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How to read a dinosaur's menu.

Sometimes, deducing an ancient creature's diet is as simple as looking at its teeth. tyrannosaurus rex, for example, brandished long, serrated fangs -- ideal utensils for tearing meat. But many animals had less obvious dentition, and some had no teeth at all. In these cases, chemical clues can help scientists infer ancient eating habits.

Peggy H. Ostrom of Michigan State University in East Lansing has examined nitrogen isotopes to determine whether long-extinct creatures dined on flesh or vegetation. Scientists know that leaf-eating animals, compared with meat eaters, have relatively little nitrogen-15 in their bodies. And among the carnivores, those that eat herbivores, such as deer, have less nitrogen-15 than do those that eat other carnivores, such as wolves. Thus, the ratio of nitrogen-15 to nitrogen-14 indicates where an animal resides on the food chain.

Ostrom used this principle to study 22 animals that lived 75 million years ago. After isolating organic matter from bones, teeth and shells, she analyzed the amino acids in the material to make sure it came from the fossils and not from some contaminating source, such as bacteria or the hands of a paleontologist. Once convinced the organic material belonged to the fossils, Ostrom sent it through a mass spectrometer to determine its nitrogen isotope ratio.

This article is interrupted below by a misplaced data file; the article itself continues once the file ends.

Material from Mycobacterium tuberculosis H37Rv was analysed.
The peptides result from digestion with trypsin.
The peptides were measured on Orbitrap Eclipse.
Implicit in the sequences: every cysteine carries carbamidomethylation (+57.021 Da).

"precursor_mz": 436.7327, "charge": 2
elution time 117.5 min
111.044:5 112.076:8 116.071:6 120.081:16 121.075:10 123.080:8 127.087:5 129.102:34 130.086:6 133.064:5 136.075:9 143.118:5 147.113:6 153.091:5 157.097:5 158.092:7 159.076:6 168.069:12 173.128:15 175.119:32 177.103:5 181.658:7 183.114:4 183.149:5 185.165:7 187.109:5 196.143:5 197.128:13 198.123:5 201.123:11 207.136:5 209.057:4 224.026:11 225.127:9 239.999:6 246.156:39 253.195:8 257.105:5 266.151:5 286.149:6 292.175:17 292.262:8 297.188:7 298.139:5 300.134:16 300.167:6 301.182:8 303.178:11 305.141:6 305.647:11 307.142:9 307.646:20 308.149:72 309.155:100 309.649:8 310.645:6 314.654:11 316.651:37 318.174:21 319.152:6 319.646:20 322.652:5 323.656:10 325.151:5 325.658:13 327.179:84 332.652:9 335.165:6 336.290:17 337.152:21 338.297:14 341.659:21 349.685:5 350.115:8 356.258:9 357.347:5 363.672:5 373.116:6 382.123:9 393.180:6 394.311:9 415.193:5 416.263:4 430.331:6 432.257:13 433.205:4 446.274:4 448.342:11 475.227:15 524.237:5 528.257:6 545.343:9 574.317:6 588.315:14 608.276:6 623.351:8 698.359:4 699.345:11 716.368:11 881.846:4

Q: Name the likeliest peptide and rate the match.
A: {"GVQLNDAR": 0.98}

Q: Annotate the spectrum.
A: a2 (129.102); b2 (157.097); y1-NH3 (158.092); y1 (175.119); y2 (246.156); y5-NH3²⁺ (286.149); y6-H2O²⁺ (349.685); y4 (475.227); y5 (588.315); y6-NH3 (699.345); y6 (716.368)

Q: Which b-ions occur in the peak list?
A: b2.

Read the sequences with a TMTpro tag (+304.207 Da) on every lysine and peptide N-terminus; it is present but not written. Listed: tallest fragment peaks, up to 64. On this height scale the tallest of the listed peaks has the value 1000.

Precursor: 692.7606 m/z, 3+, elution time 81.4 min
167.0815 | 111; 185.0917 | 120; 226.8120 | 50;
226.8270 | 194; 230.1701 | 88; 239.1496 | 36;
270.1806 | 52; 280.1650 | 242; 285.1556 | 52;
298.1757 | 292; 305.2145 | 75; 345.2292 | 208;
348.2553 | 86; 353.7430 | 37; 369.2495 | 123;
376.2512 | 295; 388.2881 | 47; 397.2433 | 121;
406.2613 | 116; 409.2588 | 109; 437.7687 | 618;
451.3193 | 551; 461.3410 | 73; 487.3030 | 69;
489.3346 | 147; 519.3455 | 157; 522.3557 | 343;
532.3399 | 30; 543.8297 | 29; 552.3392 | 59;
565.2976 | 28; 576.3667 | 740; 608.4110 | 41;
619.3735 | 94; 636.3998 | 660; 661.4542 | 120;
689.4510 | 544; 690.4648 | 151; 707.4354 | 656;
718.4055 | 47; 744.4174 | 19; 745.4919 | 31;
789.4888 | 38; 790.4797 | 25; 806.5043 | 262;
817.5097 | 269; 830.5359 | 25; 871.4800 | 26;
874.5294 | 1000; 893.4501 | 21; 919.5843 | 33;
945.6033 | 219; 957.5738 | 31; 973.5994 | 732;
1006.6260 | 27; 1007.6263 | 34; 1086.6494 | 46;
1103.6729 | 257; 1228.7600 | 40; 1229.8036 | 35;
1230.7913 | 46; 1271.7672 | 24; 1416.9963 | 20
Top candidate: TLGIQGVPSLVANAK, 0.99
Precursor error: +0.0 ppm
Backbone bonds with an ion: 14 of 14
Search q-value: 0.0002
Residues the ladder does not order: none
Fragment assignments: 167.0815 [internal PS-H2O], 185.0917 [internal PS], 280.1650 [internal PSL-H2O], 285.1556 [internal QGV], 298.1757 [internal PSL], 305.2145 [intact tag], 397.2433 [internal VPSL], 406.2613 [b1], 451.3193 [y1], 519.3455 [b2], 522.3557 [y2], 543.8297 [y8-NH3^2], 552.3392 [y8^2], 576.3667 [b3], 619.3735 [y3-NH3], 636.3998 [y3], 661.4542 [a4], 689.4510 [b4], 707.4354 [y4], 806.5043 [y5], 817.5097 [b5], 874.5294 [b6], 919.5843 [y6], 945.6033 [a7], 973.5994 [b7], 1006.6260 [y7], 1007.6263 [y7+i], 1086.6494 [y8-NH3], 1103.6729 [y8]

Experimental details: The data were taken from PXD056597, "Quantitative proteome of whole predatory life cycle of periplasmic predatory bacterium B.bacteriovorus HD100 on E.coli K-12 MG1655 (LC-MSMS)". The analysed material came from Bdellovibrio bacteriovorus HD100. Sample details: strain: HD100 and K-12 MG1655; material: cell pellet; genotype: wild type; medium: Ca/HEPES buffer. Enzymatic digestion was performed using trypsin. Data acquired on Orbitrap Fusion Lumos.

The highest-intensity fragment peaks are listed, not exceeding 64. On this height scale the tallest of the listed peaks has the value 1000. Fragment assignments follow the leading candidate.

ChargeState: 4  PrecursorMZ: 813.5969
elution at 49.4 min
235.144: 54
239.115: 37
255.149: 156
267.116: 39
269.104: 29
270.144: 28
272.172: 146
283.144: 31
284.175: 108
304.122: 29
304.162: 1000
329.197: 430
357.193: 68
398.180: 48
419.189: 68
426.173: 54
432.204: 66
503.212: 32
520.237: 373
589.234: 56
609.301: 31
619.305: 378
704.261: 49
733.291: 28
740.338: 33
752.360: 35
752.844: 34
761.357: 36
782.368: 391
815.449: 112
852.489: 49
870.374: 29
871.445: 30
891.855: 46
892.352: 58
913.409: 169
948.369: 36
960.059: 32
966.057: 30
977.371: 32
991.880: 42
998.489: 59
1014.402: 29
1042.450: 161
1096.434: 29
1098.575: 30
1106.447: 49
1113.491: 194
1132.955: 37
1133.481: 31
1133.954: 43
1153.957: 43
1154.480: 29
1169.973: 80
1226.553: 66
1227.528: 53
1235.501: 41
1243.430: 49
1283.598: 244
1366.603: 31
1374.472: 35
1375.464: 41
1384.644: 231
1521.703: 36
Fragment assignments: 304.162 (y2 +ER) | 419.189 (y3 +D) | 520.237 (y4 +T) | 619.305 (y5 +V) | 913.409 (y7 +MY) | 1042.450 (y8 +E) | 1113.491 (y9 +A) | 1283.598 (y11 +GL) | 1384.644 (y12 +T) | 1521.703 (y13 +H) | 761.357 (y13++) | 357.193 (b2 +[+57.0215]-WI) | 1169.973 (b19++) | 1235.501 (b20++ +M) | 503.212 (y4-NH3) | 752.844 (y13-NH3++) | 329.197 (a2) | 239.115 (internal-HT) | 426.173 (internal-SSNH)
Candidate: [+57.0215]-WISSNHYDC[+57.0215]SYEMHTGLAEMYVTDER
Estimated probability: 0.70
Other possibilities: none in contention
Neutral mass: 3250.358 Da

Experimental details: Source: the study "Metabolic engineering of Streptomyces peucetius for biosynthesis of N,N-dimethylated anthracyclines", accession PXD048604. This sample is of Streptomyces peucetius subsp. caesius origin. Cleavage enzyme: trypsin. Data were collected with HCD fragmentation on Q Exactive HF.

For some well-known animals, the test resuts fit with previous interpretations. For instance, ancient crocodiles and tyrannosaurs had higher ratios of nitrogen-15 to nitrogen-14 than did turtles or the herbivorous hadrosaurs. Ostrom also used the technique to study enigmatic, ostrich-like dinosaurs, which apparently had toothless beaks. Scientists have debated whether such creatures ate grass, eggs, insects or even small vertebrates. On the basis of the nitrogen isotope ratios, Ostrom concludes that these animals were not strict herbivores. While they may have eaten grass or leaves, the new evidence indicates they also consumed something more protein-rich, she says.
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Title Annotation:chemical clues to eating habits
Author:Monastersky, Richard
Publication:Science News
Date:Nov 9, 1991
Previous Article:A tyrannosaur's troubled past.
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